My wife jokingly referred to her as the "Pony-Tail". I had seen her on numerous occasions in the neighbourhood of the university campus and adjacent park. She was college age, dressed in jogging attire and loping the miles away. I found her strikingly attractive. This Hilary could tell, and I received not a few gentle jabs from my wife, all in good humour.
To be frank the thing that really caught my attention was the apparent total lack of self-awareness in her activities. Her stride was ambitious; her upper body and arms were relaxed and purposeful (something many joggers miss); her face registered confidence and contentment; her blonde pony-tail swayed from side to side like a metronome. She never seemed to be impacted by the weather. She just liked running.
Don't get the impression that I was stalking her, O.K? We just kept on encountering her in our various travels.
How often I have seen good-looking men or women who apparently know that they are good-looking, or good joggers, or well-dressed or good on the tennis court or good at their gardening, or good in their church work. The list goes on. I do not admire these vain ones. I must check myself from time to time about certain things. Showing self off is ugly.
Now take this message from God's point of view. He has given a skill or an attribute and he watches His child use it with natural flair and enthusiasm. This must be His delight. I imagine God in the bleachers at the Olympics watching the pole-vaulter breaking the world's record. He remembers the little girl jumping creeks at the back of the farm. He smiles at the healthy and purposeful development of a talent.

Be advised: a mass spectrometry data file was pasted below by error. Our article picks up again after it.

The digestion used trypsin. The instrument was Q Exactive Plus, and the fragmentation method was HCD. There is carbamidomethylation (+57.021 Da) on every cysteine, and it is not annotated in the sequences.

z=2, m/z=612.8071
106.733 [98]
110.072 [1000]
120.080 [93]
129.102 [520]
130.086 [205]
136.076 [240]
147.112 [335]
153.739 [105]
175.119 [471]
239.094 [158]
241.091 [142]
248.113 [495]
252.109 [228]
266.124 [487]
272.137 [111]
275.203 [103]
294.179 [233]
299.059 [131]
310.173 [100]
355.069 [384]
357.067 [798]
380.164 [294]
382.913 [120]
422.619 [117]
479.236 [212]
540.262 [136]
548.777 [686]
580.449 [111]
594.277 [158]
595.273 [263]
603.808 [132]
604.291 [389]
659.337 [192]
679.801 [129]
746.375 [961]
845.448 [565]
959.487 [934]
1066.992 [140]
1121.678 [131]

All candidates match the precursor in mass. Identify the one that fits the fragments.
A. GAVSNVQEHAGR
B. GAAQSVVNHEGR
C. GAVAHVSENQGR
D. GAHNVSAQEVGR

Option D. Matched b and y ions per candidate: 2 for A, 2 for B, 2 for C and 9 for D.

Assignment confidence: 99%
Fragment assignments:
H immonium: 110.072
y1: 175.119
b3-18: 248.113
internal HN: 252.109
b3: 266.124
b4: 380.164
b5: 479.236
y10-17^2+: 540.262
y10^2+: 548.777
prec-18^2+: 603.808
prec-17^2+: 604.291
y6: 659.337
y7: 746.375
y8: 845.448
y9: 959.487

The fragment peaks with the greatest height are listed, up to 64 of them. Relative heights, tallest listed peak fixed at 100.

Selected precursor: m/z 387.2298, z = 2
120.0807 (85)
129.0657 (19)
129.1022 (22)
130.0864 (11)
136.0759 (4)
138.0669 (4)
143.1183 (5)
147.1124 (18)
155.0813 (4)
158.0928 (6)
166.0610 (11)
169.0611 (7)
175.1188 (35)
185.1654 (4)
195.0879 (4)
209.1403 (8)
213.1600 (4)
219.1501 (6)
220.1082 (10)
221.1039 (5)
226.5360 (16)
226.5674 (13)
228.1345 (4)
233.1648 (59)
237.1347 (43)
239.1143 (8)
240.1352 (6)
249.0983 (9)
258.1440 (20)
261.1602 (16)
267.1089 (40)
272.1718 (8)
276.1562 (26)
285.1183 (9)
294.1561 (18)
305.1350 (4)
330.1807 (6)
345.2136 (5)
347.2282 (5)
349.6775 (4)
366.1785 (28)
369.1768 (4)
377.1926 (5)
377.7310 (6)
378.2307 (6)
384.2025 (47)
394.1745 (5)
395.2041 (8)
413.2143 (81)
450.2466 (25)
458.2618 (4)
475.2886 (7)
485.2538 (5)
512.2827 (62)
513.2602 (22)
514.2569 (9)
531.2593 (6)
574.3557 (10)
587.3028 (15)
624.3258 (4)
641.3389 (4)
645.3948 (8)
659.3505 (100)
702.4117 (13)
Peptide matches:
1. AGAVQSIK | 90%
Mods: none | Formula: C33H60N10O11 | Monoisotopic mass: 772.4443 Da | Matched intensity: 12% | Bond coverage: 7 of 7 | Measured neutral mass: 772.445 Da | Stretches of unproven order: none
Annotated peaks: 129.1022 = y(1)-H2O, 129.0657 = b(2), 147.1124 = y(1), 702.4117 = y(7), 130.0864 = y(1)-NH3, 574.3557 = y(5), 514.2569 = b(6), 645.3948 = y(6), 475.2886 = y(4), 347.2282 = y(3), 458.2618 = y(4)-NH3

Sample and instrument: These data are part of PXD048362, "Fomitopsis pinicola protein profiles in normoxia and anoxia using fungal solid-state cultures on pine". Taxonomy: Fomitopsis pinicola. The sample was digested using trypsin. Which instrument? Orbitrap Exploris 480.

I often think of one of my favourite films, "Chariots of Fire" telling the story of the Scottish gold medalist Eric Liddell. After a successful track event he tells his sister, "God made me fast, and when I win I feel his pleasure." Liddell went on to serve and die in the Chinese mission field.
Now concerning natural talents I have personally struggled through the debate of whether they are to be abandoned after salvation as some sort of distraction from holy endeavour, or whether they are to be pursued as avenues of personal development and access to other souls of similar interest. I find myself in the latter camp. (See the poem posted under the title "Gifted")
I suspect that "Pony-Tail" has long since graduated, married, excelled at career and/or child-rearing with the confident, selfless, up-to-it enthusiasm and beauty which she displayed in her Nike runners.